5 Replies Latest reply: Dec 2, 2012 9:41 PM by Christopher Murphy
nsexton Level 1 Level 1 (0 points)

Can't use filevault2 on my LaCie 2big 4TB Ext HD b/c apparently FV doesn't support RAID volume sets. Any known solutions? Will it work for a mirrored set rather than the striped set?


MacBook Pro, Mac OS X (10.7.5)
  • 1. Re: Filevault2 for ext HD
    ds store Level 7 Level 7 (30,305 points)

    Your asking for trouble using Filevault to begin with, then to compound it by wanting to use it on a RAID?

     

    Your potential for failure and losing your data is astronomically high.

     

    Filevault is cracked and Apple has to have the password to fix your machine and certainly there is a backdoor for the government to peak in.

     

    RAID is notoriously unstable, especially RAID 0. As it splits the data path.

     

    The drive you have is typically used as a "scratch disk" for more performance, not for reliable storage as if the electronics go dead on the enclosure then you lose all your data. If it was a single spindle drive, the internal drive can be takened out and put into another enclosue, can't always be done with the external as the RAID setup is based in the failed hardware of the enclosure. To get your data back would require the services of a platter recovery service.

     

    I never liked the "LaCie Big Disk" for storage needs because of it's potential for failure of all your data is 2x higher than normal. It's fine as long as you backup that data to another storage drive daily, provided you can find a single drive big enough.

     

     

    Your better RAID option is a RAID 5 with about 5 or more drives as there is redundancy of the data on the other drives, plus a  hardware based controller, not software based like in OS X which has to shuffle the data much more and subjected to glitches and malware.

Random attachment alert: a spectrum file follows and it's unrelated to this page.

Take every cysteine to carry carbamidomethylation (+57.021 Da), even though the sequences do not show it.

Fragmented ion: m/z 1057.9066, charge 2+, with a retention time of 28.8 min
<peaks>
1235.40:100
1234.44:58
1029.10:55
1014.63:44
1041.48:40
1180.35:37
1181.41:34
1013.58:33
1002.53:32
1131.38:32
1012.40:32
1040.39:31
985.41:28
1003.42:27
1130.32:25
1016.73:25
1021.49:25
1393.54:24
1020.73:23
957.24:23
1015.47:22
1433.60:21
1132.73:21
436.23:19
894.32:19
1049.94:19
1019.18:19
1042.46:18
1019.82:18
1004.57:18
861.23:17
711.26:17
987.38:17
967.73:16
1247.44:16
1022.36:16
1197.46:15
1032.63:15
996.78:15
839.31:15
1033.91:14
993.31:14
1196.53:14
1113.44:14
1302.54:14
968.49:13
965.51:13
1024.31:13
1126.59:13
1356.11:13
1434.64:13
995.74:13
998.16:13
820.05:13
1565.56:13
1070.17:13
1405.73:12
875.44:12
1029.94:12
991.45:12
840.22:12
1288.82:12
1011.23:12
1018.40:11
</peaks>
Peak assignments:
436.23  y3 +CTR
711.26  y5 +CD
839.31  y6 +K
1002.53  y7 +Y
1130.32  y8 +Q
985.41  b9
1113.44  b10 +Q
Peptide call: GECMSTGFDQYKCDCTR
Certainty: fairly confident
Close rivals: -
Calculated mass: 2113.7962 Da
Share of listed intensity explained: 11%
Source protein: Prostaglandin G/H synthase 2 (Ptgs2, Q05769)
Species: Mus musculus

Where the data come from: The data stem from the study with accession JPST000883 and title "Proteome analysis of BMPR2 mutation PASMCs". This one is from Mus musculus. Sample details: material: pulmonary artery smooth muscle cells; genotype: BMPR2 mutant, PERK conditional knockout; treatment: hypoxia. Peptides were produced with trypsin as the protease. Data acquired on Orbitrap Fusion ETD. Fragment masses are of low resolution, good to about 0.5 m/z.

For security a external hardware based self encrypting hard drive with key/keypad is better, or a Iron Key for portable uses.

     

    Filevault  and TimeMachine locks you into only using a Mac to gain access to your files.

  • 2. Re: Filevault2 for ext HD
    Christopher Murphy Level 3 Level 3 (525 points)

    Click on the array icon (not the slice and not the RAID set; the thing that's mounted on the desktop, whatever that name is, is what you need to click on in Disk Utility. Go to the erase tab, and reformat the array as journaled HFS+ encrypted. Obviously this deletes any data on the array.

     

    If you want to convert an array with data already on it, you need to use the command line. Read the man page for diskutil:

     

    man diskutil

     

    The section you want is Core Storage, and the particular command you're looking for is convert. So the command is going to be something like:

     

    diskutil cs convert /dev/diskX -passphrase <passphrase>

     

    X = the number for the mounted array volume. You can get this information from:

     

    diskutil list

     

    I haven't actually tried this, so it may not work. An array is already a kind of logical volume. So you taking a logical volume and adding it to a logical volume group and then exporting it as another logical volume which happens to be encrypted. Presumably you'll get an error if this isn't supported but I recommend a backup just in case. RAID is not a backup, ever. But I've done this a number of times on linux and it is possible there to encrypt RAID arrays, and then add the encrypted virtual device as a PV to a VG, and then export any number of LV's in varous file systems. So I see no reason off hand why this couldn't be done on OS X (except, obviously OS X is not Linux).